A recent decision from the Fourth Circuit Court of Appeals is a reminder of both the strength of federal forfeiture laws and the limits on the right to appellate counsel. On a practical level, it illustrates the danger of assuming that assets that might be subject to postconviction forfeiture will be available to pay for an appeal.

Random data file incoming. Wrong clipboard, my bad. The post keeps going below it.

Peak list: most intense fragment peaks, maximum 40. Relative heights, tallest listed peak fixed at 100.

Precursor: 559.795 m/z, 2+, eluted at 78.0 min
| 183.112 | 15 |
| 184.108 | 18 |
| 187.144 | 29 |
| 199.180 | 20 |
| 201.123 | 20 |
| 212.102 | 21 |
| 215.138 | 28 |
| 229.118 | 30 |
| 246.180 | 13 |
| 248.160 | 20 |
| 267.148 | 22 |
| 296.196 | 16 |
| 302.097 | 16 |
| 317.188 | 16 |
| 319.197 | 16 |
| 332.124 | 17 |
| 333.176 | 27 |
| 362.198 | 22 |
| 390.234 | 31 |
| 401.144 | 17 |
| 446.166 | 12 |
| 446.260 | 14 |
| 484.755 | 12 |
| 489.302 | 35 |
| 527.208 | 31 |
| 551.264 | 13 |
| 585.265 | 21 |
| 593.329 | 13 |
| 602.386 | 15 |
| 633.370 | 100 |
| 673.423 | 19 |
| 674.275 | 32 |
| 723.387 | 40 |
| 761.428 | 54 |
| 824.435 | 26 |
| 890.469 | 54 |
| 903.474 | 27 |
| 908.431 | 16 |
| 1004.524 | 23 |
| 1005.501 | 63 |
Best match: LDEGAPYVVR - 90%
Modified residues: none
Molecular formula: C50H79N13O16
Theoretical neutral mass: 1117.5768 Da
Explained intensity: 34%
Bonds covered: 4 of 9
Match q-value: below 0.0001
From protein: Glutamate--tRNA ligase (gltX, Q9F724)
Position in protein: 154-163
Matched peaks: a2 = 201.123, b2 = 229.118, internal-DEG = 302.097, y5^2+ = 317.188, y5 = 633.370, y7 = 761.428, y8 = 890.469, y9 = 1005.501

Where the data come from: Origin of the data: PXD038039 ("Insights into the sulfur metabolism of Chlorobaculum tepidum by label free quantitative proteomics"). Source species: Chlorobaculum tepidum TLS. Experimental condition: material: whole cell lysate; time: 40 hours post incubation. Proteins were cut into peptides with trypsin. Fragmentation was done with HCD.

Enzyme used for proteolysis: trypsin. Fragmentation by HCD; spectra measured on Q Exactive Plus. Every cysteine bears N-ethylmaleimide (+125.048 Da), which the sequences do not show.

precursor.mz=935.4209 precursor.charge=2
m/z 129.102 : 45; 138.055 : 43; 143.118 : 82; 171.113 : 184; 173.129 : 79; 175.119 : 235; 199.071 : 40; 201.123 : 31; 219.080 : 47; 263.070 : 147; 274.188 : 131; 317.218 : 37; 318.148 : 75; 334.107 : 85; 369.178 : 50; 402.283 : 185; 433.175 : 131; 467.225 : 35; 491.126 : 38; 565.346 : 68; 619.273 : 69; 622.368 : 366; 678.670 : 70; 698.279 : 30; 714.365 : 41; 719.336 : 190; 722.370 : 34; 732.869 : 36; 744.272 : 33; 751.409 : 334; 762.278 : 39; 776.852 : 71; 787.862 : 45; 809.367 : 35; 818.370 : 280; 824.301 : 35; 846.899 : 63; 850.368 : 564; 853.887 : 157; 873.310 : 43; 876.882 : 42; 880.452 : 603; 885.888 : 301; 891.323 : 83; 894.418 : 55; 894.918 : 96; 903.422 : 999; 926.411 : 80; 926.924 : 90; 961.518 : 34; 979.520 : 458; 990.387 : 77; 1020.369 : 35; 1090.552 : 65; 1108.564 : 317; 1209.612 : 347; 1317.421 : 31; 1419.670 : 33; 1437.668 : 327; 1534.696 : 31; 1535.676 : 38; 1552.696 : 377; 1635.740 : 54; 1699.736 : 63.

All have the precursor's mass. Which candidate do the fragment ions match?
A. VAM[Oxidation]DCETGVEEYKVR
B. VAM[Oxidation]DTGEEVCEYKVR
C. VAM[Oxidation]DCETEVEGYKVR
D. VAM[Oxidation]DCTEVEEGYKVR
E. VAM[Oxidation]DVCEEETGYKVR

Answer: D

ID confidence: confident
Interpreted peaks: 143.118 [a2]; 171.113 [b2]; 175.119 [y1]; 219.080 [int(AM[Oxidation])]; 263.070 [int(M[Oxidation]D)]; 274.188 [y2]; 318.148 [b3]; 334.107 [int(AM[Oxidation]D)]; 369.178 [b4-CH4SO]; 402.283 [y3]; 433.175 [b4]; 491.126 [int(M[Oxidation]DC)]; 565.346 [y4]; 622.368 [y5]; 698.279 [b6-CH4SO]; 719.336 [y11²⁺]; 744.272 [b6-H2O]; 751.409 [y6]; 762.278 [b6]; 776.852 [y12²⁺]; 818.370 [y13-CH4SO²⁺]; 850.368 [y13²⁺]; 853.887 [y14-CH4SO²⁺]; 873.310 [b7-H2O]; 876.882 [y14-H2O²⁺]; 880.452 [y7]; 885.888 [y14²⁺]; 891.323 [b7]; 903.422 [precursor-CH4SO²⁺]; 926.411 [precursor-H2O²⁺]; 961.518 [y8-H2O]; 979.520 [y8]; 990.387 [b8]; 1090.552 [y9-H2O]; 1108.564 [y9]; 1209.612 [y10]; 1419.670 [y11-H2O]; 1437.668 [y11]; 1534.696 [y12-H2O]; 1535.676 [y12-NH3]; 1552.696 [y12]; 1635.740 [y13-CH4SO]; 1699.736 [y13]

Following his convictions for a host of drug, conspiracy, and money laundering offenses, and following the court's order for forfeiture in the amount of $51.3 million, the defendant in United States v. Marshall, 872 F.3d 213 (4th Cir. 2017), made a motion in the district court to release $59,000 in the defendant's credit union account in order to pay for his appeal. The motion correctly noted that the order of forfeiture did not specifically mention the $59,000 credit union assets. Although the Government previously had filed a bill of particulars providing notice that it intended to seek the forfeiture of the $59,000 in the credit union account, the bill did not indicate whether the Government classified the credit union funds as assets derived from the crimes pursuant to 21 U.S.C. § 853(a) or substitute assets pursuant to 21 U.S.C. § 853(p), that is, assets that are a substitute for assets derived from the crime that cannot be located due to an act or omission of the defendant. Three and one-half weeks later, the Government filed—and the district court granted—a motion for a second order of forfeiture, specifically requesting the forfeiture of the funds in the credit union account and classifying them as substitute assets. The defendant then brought his motion to use the "untainted" substitute assets to pay for his appeal in the Fourth Circuit Court of Appeals, which stayed appellate proceedings while it decided the motion. The court ultimately denied his motion.Read More